Degree(s): B.S., Polymer and Color Chemistry ‘09; M.S., Textile Chemistry ‘11; PhD, Fiber and Polymer Science ‘14 (Toxicology minor)
Hometown: Dunn, NC
Current City: Kernersville, NC
Profession: Senior Chemist, Highland Industries
Council Position: Events Committee
How did the Wilson College of Textiles prepare you for your career?
A Wilson College of Textiles classmate introduced me to the company and career that I have today. The network that I obtained at the Wilson College of Textiles played an essential key in my career, but my education is what prepared me to meet the challenges of working in research and development. While at work, I draw on what I learned from the Wilson College of Textiles every day. I am confident that the network and education I obtained will continue in helping me reach my future career goals.
What does it mean to be a member of the Dean’s Young Alumni Leadership Council?
I am very grateful to the Wilson College of Textiles for providing me with the skills and connections necessary to have a successful career. Now that I have graduated, I am looking forward to working with the DYALC to give back to the Wilson College of Textiles and continue to build relationships. I believe keeping alumni engaged with each other and the Wilson College of Textiles is a great way to make the industry stronger, support innovation and provide opportunities to mentor the next generation of textile graduates.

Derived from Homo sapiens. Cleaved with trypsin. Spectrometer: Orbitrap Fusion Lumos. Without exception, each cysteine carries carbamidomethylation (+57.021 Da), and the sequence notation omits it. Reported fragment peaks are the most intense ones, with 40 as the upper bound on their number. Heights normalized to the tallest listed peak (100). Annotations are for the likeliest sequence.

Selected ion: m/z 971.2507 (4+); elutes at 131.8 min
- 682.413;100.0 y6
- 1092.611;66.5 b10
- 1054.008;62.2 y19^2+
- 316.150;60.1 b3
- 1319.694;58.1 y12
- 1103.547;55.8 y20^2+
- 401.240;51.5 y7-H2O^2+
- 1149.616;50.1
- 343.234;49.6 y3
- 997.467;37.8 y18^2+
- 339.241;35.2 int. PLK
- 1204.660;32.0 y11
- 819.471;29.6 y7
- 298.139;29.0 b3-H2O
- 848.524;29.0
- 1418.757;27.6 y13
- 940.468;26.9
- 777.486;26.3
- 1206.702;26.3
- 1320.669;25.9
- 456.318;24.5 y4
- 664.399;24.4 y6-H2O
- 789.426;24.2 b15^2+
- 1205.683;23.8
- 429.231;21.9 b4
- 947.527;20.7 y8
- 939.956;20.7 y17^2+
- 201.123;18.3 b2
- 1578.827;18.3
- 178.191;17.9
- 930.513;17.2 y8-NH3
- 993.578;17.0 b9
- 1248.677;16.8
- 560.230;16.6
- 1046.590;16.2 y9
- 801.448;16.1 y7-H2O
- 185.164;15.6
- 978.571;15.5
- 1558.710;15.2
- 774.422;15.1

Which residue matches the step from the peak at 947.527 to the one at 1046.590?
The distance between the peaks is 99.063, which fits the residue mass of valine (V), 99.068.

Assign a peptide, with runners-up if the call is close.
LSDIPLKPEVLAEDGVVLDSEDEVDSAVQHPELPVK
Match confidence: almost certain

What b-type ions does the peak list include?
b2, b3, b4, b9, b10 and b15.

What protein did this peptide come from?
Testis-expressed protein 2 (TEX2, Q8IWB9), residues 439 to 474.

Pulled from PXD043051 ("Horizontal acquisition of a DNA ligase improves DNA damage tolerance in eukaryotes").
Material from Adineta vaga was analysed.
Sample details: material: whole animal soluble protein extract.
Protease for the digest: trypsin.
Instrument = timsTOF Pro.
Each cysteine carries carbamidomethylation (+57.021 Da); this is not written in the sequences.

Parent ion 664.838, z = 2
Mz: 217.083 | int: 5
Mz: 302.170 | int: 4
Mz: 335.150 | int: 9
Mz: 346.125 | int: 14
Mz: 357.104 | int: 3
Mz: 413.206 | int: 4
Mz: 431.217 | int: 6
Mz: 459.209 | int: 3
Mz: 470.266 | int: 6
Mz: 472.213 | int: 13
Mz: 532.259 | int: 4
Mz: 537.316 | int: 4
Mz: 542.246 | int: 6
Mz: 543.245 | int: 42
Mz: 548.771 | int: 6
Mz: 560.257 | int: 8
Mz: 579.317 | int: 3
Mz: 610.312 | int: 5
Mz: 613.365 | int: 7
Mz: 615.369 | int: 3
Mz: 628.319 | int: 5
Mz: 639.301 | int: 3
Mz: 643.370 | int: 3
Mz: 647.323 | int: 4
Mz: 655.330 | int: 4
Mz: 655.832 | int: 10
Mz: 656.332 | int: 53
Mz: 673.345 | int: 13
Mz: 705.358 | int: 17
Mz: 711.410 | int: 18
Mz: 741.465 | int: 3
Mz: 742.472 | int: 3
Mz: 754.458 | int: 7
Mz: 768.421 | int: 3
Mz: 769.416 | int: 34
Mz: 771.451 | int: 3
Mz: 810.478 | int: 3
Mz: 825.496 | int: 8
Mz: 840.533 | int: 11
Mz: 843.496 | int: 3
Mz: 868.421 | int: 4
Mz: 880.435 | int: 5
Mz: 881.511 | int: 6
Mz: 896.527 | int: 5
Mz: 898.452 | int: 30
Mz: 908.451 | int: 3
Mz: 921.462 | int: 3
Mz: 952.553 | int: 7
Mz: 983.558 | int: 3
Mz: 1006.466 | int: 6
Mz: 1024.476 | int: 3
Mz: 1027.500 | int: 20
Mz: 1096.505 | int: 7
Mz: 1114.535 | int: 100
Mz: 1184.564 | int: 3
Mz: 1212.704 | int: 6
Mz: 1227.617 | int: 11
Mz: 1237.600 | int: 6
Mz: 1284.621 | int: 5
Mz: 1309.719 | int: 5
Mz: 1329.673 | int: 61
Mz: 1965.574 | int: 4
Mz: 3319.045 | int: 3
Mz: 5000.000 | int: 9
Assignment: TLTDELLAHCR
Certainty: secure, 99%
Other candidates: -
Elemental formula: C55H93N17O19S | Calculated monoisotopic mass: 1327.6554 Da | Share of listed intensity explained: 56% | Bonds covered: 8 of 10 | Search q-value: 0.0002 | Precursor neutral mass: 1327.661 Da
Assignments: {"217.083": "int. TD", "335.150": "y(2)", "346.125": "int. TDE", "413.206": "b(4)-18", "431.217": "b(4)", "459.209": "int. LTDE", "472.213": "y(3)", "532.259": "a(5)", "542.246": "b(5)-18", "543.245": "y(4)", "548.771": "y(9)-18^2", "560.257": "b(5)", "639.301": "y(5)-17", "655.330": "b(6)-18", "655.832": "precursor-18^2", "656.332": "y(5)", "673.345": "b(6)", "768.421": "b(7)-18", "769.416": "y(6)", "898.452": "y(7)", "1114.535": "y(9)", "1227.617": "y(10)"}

What do you see in the future for the Wilson College of Textiles?
I believe the future of the Wilson College of Textiles will involve innovation in sustainable and smart textiles. The extensive knowledge base at the Wilson College of Textiles in fabric formation, engineering, chemistry and management will continue to help bring textile jobs back into the US and boost the economy. The College has the advantage of having all these areas of study (under one umbrella) and collaborations between the departments will bring a bright future for the Wilson College of Textiles.